Directly in front as you enter is a small, shiny copper still, probably two gallons max. Steven uses it for small scale dilation experiments before committing to full-on production. The eyes are then drawn to a rather odd looking vessel with curved sides and two flat, hinged lids. Formerly a dairy tank, Steven now uses it as the mash tun. Nearby are two square, lidded vessels–the fermenters.
Stripping stills at Sound Spirits
2nd pass stills at Sound Spirits
For non-vodka distillation, the distillery uses four hand built pot stills using kettles from Blichmann Engineering and condensing columns from The Amphora Society. Each sits on a gas-fired stock pot burner. The two leftmost stills are used for the first (“stripping”) distillation run. The two stills to the right are used for the second distillation pass, and slightly differ from each other: One has two condensing columns and is used for gin, while the other is used for all the other non-vodka spirits and has a single condensing column. It’s worth noting here that the Ebb & Flow gin is “pot style” gin, meaning the botanicals are introduced after the stripping run, and go into the kettle itself, rather than into a “gin basket” that the distillate vapors pass through. The end result of pot style gins is more intense flavor.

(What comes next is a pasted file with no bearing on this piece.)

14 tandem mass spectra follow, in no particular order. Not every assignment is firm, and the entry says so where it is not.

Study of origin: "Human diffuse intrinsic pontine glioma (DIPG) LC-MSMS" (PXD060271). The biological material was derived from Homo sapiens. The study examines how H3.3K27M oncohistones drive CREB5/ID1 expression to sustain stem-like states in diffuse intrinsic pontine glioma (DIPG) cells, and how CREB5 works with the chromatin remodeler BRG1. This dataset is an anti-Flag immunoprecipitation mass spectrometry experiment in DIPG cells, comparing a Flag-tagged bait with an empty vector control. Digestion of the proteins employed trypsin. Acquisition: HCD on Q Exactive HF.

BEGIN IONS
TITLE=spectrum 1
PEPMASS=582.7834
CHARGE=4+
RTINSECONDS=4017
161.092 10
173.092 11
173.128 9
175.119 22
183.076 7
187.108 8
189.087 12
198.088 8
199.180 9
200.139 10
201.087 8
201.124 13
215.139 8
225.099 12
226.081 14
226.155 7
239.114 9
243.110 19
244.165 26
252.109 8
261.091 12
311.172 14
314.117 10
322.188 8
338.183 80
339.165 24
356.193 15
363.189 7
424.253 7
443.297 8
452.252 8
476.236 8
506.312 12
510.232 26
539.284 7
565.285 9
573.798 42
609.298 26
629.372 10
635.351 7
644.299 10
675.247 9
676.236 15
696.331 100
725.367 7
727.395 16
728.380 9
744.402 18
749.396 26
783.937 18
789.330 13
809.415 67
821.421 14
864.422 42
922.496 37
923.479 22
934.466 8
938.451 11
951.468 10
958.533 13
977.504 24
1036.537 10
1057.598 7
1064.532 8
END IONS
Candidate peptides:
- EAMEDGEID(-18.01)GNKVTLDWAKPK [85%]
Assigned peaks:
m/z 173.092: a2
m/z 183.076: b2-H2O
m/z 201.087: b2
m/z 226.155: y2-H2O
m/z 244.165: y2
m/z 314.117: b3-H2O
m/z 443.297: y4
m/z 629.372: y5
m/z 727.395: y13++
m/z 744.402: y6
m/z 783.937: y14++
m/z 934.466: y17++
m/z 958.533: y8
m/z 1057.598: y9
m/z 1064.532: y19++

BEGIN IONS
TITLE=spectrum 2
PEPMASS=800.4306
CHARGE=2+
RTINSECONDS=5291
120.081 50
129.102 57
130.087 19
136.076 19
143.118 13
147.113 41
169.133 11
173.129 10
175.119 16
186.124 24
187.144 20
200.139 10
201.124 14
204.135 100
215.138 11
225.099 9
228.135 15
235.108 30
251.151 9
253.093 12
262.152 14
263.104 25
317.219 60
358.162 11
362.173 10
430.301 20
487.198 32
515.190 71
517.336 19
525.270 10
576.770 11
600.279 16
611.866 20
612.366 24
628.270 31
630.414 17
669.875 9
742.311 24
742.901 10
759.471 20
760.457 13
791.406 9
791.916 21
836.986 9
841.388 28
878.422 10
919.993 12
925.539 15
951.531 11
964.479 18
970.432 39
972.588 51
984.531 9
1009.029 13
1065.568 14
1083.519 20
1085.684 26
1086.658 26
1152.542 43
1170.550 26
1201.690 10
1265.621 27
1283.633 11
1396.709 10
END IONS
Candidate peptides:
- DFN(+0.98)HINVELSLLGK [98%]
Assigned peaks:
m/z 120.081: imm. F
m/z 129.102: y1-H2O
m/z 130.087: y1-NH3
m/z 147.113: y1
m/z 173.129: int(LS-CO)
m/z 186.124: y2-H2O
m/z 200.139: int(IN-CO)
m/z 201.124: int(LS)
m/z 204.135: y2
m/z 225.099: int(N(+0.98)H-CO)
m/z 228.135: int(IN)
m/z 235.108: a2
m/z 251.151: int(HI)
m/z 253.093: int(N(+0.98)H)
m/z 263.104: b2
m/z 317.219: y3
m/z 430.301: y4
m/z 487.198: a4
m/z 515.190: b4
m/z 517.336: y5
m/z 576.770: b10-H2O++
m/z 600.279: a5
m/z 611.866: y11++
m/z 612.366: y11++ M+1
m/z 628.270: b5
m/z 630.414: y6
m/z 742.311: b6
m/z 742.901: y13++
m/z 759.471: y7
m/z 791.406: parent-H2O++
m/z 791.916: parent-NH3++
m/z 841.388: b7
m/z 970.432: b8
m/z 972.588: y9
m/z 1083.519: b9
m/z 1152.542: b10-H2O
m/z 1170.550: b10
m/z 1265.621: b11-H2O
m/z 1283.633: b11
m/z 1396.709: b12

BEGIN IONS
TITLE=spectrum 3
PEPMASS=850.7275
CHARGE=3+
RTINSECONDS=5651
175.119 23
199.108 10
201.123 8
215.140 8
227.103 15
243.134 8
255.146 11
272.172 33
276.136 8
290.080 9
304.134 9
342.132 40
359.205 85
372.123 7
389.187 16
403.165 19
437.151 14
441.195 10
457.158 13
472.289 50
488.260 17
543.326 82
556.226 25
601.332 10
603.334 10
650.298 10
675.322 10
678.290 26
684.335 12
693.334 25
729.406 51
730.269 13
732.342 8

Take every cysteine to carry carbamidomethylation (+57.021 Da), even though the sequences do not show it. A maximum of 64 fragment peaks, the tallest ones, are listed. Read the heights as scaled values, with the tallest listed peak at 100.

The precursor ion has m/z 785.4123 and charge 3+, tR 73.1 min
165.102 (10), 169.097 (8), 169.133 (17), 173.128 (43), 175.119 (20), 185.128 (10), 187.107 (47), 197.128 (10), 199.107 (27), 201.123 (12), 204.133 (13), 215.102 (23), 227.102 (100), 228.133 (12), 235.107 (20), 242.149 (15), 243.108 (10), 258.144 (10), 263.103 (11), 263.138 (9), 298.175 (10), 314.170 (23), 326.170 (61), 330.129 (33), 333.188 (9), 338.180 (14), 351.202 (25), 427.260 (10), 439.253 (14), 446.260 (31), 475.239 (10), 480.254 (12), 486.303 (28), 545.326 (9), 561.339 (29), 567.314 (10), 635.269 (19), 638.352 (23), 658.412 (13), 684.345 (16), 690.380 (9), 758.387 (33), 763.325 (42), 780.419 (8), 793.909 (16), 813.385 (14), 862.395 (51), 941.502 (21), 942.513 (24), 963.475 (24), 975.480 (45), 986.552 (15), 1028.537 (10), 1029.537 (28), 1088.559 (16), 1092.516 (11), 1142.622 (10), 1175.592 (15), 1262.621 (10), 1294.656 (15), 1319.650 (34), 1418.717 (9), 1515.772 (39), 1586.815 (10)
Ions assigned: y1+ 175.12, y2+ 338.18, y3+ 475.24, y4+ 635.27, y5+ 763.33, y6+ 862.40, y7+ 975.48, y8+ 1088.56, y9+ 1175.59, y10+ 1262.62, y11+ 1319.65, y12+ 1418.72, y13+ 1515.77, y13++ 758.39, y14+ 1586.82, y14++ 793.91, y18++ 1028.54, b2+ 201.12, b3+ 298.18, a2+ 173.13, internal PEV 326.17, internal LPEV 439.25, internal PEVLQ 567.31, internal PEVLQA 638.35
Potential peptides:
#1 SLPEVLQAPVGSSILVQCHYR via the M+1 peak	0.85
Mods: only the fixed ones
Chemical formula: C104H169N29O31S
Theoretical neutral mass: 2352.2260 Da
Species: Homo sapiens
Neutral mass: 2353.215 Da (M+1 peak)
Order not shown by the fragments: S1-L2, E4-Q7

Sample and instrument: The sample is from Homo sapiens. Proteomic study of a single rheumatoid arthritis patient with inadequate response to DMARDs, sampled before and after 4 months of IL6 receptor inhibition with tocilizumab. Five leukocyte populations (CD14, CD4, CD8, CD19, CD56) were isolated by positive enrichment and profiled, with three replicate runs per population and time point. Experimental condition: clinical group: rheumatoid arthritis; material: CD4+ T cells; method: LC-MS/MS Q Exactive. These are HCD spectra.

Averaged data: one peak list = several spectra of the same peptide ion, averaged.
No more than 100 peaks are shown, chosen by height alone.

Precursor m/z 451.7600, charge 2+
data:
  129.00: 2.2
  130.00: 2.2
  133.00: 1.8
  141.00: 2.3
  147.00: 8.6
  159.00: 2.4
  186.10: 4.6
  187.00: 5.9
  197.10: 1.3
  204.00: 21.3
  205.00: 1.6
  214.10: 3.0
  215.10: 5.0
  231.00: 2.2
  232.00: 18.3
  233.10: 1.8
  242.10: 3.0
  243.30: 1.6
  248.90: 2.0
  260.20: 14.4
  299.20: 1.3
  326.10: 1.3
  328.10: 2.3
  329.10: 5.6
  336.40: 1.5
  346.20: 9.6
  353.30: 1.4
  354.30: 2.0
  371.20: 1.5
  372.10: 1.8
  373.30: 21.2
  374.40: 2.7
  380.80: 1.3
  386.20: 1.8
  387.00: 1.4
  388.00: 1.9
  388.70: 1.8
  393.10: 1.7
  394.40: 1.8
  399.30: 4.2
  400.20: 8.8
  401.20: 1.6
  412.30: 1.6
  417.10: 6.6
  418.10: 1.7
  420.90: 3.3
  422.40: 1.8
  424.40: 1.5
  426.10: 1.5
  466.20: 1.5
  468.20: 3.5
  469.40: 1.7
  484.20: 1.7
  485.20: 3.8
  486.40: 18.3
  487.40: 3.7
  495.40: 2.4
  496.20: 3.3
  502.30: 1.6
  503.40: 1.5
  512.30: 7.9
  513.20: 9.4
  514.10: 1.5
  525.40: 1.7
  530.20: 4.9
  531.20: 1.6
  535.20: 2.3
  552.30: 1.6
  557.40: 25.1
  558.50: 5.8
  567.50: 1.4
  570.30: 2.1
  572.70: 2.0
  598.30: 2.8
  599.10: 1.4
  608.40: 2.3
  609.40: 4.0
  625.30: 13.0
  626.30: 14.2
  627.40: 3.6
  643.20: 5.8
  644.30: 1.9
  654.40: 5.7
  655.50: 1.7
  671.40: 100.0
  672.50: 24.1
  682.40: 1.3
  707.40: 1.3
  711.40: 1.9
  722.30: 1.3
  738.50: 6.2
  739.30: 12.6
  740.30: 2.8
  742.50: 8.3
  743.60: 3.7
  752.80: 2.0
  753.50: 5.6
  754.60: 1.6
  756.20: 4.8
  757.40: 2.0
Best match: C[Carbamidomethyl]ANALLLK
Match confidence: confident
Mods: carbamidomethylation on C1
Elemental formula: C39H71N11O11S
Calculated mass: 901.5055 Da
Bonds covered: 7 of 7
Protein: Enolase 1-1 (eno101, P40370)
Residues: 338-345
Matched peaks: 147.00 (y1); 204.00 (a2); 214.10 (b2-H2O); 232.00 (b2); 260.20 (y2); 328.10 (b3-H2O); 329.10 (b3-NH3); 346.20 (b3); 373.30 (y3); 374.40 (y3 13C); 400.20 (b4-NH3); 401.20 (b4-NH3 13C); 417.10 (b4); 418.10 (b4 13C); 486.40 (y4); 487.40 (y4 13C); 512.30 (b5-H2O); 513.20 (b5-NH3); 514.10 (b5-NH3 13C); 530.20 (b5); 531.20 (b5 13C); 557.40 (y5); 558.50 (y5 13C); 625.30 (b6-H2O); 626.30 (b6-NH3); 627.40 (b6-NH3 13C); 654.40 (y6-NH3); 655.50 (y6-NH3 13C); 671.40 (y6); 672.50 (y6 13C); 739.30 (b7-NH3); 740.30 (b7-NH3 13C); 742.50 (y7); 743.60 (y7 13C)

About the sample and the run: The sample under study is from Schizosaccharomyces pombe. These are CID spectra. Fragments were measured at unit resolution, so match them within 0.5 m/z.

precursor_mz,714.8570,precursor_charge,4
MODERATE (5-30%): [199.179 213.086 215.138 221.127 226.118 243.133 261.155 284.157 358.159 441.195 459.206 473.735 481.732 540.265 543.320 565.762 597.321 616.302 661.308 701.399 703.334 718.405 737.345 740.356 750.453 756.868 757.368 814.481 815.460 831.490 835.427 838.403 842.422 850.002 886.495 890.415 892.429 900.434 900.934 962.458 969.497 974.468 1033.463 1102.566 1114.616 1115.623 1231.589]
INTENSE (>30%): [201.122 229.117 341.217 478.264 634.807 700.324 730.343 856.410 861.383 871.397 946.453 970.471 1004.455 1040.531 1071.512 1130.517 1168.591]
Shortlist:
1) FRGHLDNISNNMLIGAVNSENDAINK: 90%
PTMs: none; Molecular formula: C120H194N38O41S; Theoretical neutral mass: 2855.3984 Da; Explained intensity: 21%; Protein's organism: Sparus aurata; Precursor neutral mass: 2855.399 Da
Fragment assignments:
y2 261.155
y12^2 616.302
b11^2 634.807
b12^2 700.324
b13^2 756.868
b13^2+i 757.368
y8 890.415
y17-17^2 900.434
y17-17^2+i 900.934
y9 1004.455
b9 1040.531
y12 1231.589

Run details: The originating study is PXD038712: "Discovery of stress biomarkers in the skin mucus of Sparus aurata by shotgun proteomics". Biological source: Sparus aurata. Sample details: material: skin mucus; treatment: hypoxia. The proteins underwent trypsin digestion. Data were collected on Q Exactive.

Bottling area at Sound Spirits
Tucked around in the back of the space is a general purpose area where all the bottling occurs. Given the amount the product that Sound Spirits sells, it surprised me that all the filling is done by a single, hand-fed bottling machine. Filling happens four bottles at a time, and takes about 25 seconds to complete. The middle of the room is dominated by shipping boxes holding the final product. In a corner sits a pallet of empty 750 ML bottles used for the Ebb & Flow products. The reverse printed Ebb & Flow labels are designed to be viewed through the bottle and its contents. The label and the distinctive bottle shape combine to make a product that begs to be held.
Bottling machine at Sound Spirits
Bradley, Steven, and I talked about how some distilleries open with a dream of producing whiskey, but first sell gin, vodka, and other simple spirits that can be produced quickly in order to generate a revenue stream. Sounds Spirits doesn’t seem to be in that camp. They could obviously cut corners, focus on just a few products, and favor profit at the expense of innovative spirit making. However, given the array of somewhat niche products like their Old Tom Gin, Aquavit, and the line of Depth liqueurs, I get the vibe that Steven and Sound Spirits care more about making interesting, high quality offerings rather than just another “me too” lineup.
The ever vigilant Mr. CHO
The Sound Spirits tasting room is open seven days a week. There are no set tour times, there are no tours or tastings till after 4:30 PM on some days. However, it’s a laid back affair: Show up, taste some samples, and odds are you’ll be able to take a spin though the distillation area. Currently the Sound Spirits lineup can be purchased in retail stores all over Washington State. They also have distributors in Illinois and Minnesota, and at least one online store carries some of their products.

Author: Matt Pietrek